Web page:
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If only common sense were contagious.


So far, I have managed to escape the seasonal pestilence and I am sitting in an empty car park at The Fort shopping centre feeling mildly smug.

Smugness, like pleasure, isn't an emotion I associate with visiting The Fort or any other "retail-led experience". Today is different. For somewhere inside Boots there is a closely-guarded refrigerated vial containing a flu vaccine - and it's got my name on it.

I've got here early, at 8.45am, because I don't want to miss out. There was a rush on before the weekend and they ran out of vaccine, so I pre-ordered.

I know the jab is going to cost me pounds 12.99, which I'd rather spend on the two-albums-for-a-tenner promotion at the nearby HMV shop. I'd still have enough change for half a fish supper, too, and this niggles.

But it will be a small price to pay if the jab stops me getting ill and very grumpy and extremely irritable.

I should laugh in the face of H1N1, take avian flu on the chin and kick the Type B virus into the long grass. This sort of hysterical behaviour, running to a dispensary for a vaccination, would have been scoffed at in the Edwardian era and may have got me shot for girlishness during the Blitz. I am, however, unashamedly, a great believer in pharmaceutical intervention. If there is a manufactured chemical compound that will alleviate illness, better still prevent it, I'm up for it. I've never understood these people who refuse to take painkillers for headaches. If I get a twinge, I dose up. Pain isn't a badge of honour; pain is a pain.

It is also important to remember - indeed I would contend it is fundamental to understand - that none of this flu palaver is my fault, or the fault of any other sensible person.

The blame for the spread of the virus, which is forecast to peak in the next fortnight, lies at the door of the selfish, irresponsible parents who drop their shivering, sick offspring at the school gates knowing full well that the little blighters are unpleasantly unwell.

Throw into the festering pot the cult of office presenteeism - that perverse reasoning that dictates that colleagues will admire your tenacity in struggling into work and applaud as you cough up your guts like a TB victim, even though you are functioning as a viral timebomb - and you have the perfect storm for the spread of flu contagion.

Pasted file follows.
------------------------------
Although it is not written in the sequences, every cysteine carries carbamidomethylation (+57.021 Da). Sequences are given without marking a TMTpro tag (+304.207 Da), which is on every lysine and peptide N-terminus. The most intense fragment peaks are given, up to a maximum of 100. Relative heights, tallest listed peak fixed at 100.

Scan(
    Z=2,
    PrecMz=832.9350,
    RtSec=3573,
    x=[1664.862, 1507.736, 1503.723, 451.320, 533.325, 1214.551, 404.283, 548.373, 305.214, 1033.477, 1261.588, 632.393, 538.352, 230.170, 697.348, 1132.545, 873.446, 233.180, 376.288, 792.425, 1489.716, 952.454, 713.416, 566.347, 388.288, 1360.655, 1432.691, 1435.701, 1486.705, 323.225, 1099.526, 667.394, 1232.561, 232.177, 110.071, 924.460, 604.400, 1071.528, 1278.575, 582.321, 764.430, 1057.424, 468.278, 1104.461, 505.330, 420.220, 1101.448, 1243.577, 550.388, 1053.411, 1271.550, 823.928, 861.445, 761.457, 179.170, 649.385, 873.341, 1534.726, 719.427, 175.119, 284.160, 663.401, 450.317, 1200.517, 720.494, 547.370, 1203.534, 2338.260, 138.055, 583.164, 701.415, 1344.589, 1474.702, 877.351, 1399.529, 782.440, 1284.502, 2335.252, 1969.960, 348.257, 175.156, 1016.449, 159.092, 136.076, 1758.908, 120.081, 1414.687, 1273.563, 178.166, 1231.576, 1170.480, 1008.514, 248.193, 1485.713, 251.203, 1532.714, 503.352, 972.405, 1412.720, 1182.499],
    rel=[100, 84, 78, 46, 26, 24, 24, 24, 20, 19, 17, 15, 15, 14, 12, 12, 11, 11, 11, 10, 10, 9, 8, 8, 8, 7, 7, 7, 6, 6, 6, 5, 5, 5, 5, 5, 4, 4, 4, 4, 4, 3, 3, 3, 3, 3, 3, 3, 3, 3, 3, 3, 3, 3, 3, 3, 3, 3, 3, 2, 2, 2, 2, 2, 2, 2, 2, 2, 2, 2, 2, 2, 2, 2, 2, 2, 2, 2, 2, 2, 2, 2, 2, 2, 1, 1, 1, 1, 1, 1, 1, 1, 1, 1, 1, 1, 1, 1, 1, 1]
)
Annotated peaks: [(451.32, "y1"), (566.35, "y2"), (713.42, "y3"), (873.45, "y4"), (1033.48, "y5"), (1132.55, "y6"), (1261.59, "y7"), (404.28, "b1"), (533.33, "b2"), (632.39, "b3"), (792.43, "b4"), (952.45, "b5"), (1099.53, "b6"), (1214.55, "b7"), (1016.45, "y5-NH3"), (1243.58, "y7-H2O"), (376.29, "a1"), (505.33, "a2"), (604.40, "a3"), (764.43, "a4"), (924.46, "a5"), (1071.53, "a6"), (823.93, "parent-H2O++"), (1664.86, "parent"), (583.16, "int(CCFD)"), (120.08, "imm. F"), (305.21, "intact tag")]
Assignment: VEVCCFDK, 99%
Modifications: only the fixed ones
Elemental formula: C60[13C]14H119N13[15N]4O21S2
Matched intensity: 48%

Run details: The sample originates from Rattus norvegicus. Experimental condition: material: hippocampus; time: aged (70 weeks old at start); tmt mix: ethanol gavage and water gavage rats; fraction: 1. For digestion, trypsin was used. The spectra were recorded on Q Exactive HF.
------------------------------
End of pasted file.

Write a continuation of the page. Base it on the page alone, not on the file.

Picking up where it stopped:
(As I write this, someone is honking like a dying ranch hound just a few desks away. Oh, do stop it, or clear off home.) Fortunately, our daughters are now at big school, where there is a saner attitude to ill health, no doubt due to the fact older pupils are able to stay at home unsupervised as they wheeze and vomit.

It used to be a nightmare when our children were at primary school, locations which have been statistically proven to be 96 per cent responsible for the transmission of seasonal germ infection. Most schools have entirely reasonable sickness protocols which state pupils should not return to the classroom until 24-48 hours after general orifice eruption has abated. Otherwise the infected little 'un merely passes his or her lurgy to fellow pupils who in turn pass it on to their parents who then clobber everyone else in public spaces.

It's not much fun. Sometimes people get seriously ill and occasionally they die.

The problem is that very few parents take any notice of the sickness rules, which aren't really rules because they aren't enforced. Teachers are put in an invidious position and are left to clear up the mess (often quite literally) that is left behind thanks to the thoughtlessness of "professional" mums and dads, who are, without doubt, the worst offenders.

"But I can't possibly miss my 9.30. I'm indispensable."

Yes, you can - and no, you're not. While poor teachers do the rounds with sick bags, sawdust, bottles of Dettol and cold compresses, and school secretaries try to raise parents who express concern about the situation but really couldn't care less, the rest of society picks up the tab through the contraction of preventable illness and lost productivity.

Birmingham GP Prof Steve Field, a former chairman of the Royal College of General Practitioners, has been widely quoted as predicting a "children's epidemic" as schools return after the Christmas holidays. Labour, quite miserably, has tried to make political capital out of the Con-Lib Government's arguably tardy vaccination publicity campaign, but such posturing really just plays into the hands of those parents who think everything, from their child's discipline to their moral education and medication regime, is the responsibility of politicians and policy-makers rather than them.

Less than a quarter of children aged under five who are eligible for free flu jabs have had them. This isn't the fault of GPs or, for once, Whitehall. It's the fault of divvy parents who expect their every whim to be attended to by the agents of state-sponsored nannyism. There can be no excuse if the parents of children with asthma, chest disease or diabetes do not get their youngsters vaccinated.

So don't tell me the flu outbreak is a seasonal inevitability and don't cough your way into the office. As matron always said, prevention is better than cure. Stay off work and keep your sick children with you. Don't forget, we're all in this together.

(PS - I wasn't able to get my Boots jab as planned as a "dispenser" wasn't available to double check the vaccination. The store was very apologetic. I am returning.

Until then, pray for me. Life can be vile without a vial.)


Struggling in to work or school with a cold is not big and not clever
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Title Annotation:Features
Publication:The Birmingham Post (England)
Date:Jan 6, 2011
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